The pattern of inputs volume growth, and in particular, the much slower growth rates between 2009 and 2012 compared to previous years, can be seen as reflecting the achievement of the Nicholson efficiency challenge1 in England, and the much lower budget increases experienced in the health service across the UK under Spending Review 2010.
Table 1 shows that the annual average growth rate of current health spending in the UK between 2010-11 and 2013-14 was 3.1% (HM Treasury 2014). This compares with an average growth rate of healthcare current expenditure of 6.3% per year between 2006-07 and 2010-11 (HM Treasury 2011).
The spending pattern across the UK since 2010-11 is broadly in line with the 2.7% growth in the resource Department Expenditure Limit (DEL) settlement (including depreciation) proposed in 2010 for the NHS in England.
The difference between cash expenditure growth rates and volume of inputs growth rates is dependent on the growth of prices and wages in the sector. The Health Service Cost Index, published by the Personal Social Services Research Unit (PSSRU, 2014) shows a slow-down in pay and prices from 2010-11 to 2012-13 to an average of 2.2%, down from an average of 3.3% per year between 2002-03 and 2010-11. This means that cash increases of around 3% translate to real terms increases of up to around 1%. This compares to the higher real terms increases of around 4% in the previous five years (6.3% cash growth with 2.6% pay and prices growth).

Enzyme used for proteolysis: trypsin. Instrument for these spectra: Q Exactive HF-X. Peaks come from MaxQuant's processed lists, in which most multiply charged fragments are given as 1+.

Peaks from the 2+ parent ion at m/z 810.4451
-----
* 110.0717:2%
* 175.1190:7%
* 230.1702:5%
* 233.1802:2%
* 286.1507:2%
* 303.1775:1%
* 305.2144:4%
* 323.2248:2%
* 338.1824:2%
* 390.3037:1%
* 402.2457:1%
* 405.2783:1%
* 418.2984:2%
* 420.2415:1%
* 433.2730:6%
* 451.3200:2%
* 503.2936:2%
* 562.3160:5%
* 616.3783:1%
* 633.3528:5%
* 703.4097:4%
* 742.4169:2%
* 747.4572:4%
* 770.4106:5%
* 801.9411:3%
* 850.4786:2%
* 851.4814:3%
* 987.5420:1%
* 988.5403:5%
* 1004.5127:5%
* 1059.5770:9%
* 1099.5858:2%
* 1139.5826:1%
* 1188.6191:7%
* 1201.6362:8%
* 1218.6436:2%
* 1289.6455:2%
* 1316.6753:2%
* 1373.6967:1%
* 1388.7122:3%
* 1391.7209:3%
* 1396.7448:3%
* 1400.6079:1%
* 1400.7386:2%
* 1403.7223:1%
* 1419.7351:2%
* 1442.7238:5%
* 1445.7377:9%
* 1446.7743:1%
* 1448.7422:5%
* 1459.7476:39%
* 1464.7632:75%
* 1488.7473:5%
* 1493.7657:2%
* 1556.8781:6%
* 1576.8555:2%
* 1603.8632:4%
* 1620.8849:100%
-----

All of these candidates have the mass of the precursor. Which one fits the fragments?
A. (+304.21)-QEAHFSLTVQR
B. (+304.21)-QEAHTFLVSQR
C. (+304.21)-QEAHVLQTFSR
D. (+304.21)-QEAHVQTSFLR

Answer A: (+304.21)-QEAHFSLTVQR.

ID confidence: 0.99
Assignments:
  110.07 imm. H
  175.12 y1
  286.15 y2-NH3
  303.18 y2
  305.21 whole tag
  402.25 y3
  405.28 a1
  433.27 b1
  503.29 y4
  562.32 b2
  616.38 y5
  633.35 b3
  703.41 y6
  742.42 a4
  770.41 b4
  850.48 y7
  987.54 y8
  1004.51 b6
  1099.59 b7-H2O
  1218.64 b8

Table 1: Resource DEL including depreciation, £ billion; PESA Health expenditure by COFOG, 2010-11 to 2014-15
|2010-11||2011-12||2012-13||2013-14||2014-15||Annual average growth rate % 2010-11 to 2013-14|
|NHS (Health) Resource DEL (including depreciation)||99.8||102.6||105.2||108.2||111.1||2.7%|
|COFOG 71 (Health) – current expenditure||114.4||117||119.5||125.6||-||3.1%|
|Source: HM Treasury, Spending Review, Table A.10 (2010); HM Treasury PESA Statistical Annex (2014)|
|1. COFOG (Classification of the Function of Government)|
|2. Means are geometric|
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The Nicholson Challenge required the NHS in England to make £20 billion savings by the end of the Spending Review period (2013). Alongside the Nicholson Challenge, the NHS in England initiated the QIPP programme (Quality, Innovation, Productivity and Prevention) which had the aim of sharing good practice and providing tools for service providers to improve and streamline the provision of services to better meet patients’ needs. Additional funding in Spending Review 2010 was made available to spend via Local Authorities on social care.
These initiatives came at the same time as the Health and Social Care Act 2012 introduced major reform to the local commissioning of services in England through the creation of the new Clinical Commissioning Groups, replacing Primary Care Trusts.
The result of initiatives to make efficiency savings, and a much lower rate of cash increase than had been seen in the past across the NHS, has resulted in the statistics in this release showing historically small or zero volume increases in labour, goods and services and capital consumption for the years 2010, 2011 and 2012.
Notes for policy context
- The Nicholson Efficiency challenge was to deliver the £20 billion savings in England by the end of the Spending Review period (2015)
Figure 15 shows that revisions to previously published estimates of healthcare productivity growth (ONS 2012) are less than +/- 0.1 percentage points in each year, except in 2010 when the revision is 1.5 percentage points.
Reference table available: